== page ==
We’re off to the Red Sea in October, and I like to know everything about everything before I do anything (one of my annoying characteristics). With that aim for this holiday, I recently read this book by British diver Ned Middleton, which catalogues the vast majority of diveable wrecks in the Egyptian Red Sea, including all the wrecks we’ll dive on in October.
Middleton describes the ships as they were when they sailed the seas, their sinking, and the experience of diving on them. He is more focused on the features of the wrecks than the marine life that encrusts them (which I didn’t mind). He suggests routes around the wrecks, describes penetrating them (where possible), and – because he has dived the area over a period of years – is able to comment on the rate at which the wrecks are decaying. Unfortunately much of the damage observed on the wrecks is the result of souvenir hunting and theft by visiting divers. The impact of dive tourism on the area is keenly felt.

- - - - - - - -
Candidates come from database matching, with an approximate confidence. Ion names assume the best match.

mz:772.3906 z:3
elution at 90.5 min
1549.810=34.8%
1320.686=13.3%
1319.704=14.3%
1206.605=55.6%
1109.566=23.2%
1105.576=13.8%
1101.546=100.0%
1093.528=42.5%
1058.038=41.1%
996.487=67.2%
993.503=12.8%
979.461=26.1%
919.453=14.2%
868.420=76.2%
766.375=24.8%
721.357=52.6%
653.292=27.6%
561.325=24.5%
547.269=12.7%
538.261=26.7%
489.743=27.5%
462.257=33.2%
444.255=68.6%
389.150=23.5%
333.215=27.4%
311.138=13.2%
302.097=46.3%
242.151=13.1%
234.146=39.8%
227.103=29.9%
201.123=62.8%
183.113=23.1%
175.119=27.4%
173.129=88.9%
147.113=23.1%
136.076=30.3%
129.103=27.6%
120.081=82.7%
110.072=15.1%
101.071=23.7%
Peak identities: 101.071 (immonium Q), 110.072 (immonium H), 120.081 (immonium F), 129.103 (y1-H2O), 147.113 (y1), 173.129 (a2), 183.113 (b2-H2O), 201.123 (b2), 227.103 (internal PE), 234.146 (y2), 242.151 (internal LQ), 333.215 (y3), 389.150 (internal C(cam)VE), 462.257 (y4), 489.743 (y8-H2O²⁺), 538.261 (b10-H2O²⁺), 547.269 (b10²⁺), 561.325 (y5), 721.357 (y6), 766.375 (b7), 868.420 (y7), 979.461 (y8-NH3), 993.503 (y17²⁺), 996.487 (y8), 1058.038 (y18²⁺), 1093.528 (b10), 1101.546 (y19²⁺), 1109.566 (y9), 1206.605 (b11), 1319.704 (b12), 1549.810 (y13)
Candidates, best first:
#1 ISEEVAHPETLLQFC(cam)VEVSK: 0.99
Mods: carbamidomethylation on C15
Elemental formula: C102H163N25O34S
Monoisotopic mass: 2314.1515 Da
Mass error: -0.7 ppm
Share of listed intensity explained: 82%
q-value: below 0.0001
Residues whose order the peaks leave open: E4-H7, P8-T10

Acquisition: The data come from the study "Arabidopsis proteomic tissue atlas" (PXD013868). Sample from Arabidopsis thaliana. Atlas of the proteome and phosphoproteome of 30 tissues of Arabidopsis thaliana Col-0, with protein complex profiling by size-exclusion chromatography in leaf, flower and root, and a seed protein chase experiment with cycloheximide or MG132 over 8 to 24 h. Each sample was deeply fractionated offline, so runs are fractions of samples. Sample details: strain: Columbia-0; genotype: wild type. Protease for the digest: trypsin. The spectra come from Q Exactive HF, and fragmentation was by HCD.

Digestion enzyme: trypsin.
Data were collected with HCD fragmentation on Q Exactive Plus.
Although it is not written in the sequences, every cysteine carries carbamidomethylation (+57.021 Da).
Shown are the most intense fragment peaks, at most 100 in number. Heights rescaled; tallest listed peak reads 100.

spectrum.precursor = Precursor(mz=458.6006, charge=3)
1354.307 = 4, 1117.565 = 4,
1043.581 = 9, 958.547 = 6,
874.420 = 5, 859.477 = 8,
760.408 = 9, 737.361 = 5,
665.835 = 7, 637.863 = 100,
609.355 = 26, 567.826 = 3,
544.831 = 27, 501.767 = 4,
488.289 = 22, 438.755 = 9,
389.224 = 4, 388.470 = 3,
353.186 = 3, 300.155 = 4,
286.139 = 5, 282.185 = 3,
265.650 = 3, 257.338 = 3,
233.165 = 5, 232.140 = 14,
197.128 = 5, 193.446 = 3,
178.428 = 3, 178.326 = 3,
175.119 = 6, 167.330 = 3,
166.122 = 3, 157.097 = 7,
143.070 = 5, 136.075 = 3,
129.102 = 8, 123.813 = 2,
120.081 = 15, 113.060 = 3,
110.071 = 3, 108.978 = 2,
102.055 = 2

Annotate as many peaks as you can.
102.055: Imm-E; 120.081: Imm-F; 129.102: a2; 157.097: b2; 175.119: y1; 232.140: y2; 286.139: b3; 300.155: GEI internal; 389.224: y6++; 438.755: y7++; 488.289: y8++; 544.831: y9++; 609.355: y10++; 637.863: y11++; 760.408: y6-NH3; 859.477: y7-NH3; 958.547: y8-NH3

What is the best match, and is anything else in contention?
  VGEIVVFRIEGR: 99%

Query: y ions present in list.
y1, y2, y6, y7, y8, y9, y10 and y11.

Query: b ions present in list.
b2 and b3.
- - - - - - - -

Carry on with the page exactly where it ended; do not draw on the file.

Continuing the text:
One of the most wonderful features of the book, which lifted it into another realm of quality for me, is the illustrations of the wrecks as they now lie, by artist Rico Oldfield. Working from thousands of photographs, he creates composite paintings of the wrecks on the sea floor. I can stare at them for hours.
As I did with Scuba Diving Malta – Gozo – Comino, I expect to refer to this book numerous times while on holiday in October, as well as afterwards for a reminder of the wrecks we visited. Can’t wait!